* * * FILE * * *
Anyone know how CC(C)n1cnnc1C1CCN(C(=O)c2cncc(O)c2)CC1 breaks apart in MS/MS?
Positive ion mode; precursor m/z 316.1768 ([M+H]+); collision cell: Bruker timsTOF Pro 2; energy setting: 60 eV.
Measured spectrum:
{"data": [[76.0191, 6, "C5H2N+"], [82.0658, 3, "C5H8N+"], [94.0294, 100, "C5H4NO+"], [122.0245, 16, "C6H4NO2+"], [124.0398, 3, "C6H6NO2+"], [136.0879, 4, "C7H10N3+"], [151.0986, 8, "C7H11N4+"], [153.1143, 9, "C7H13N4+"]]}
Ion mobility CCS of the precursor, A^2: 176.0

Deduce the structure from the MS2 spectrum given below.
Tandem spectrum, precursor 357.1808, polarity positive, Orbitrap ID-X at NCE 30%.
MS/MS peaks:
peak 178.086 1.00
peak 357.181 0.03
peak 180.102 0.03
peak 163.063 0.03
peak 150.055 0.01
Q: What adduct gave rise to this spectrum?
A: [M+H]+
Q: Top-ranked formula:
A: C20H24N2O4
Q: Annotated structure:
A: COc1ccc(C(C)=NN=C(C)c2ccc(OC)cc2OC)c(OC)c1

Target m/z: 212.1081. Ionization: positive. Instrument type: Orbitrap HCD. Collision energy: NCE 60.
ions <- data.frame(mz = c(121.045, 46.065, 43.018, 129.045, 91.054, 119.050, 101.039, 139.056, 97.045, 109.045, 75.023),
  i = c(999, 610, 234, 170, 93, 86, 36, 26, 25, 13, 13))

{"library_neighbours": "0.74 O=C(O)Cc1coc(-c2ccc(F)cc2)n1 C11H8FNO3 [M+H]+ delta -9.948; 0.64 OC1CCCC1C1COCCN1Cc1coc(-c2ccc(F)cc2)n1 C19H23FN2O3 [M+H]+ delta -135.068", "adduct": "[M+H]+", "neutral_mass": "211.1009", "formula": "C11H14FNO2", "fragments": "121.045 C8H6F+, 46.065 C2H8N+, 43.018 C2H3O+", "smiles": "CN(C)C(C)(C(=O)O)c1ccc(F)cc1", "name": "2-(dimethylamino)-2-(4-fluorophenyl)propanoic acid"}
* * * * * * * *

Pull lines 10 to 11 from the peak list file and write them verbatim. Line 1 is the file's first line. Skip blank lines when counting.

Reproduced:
peak 357.181 0.03
peak 180.102 0.03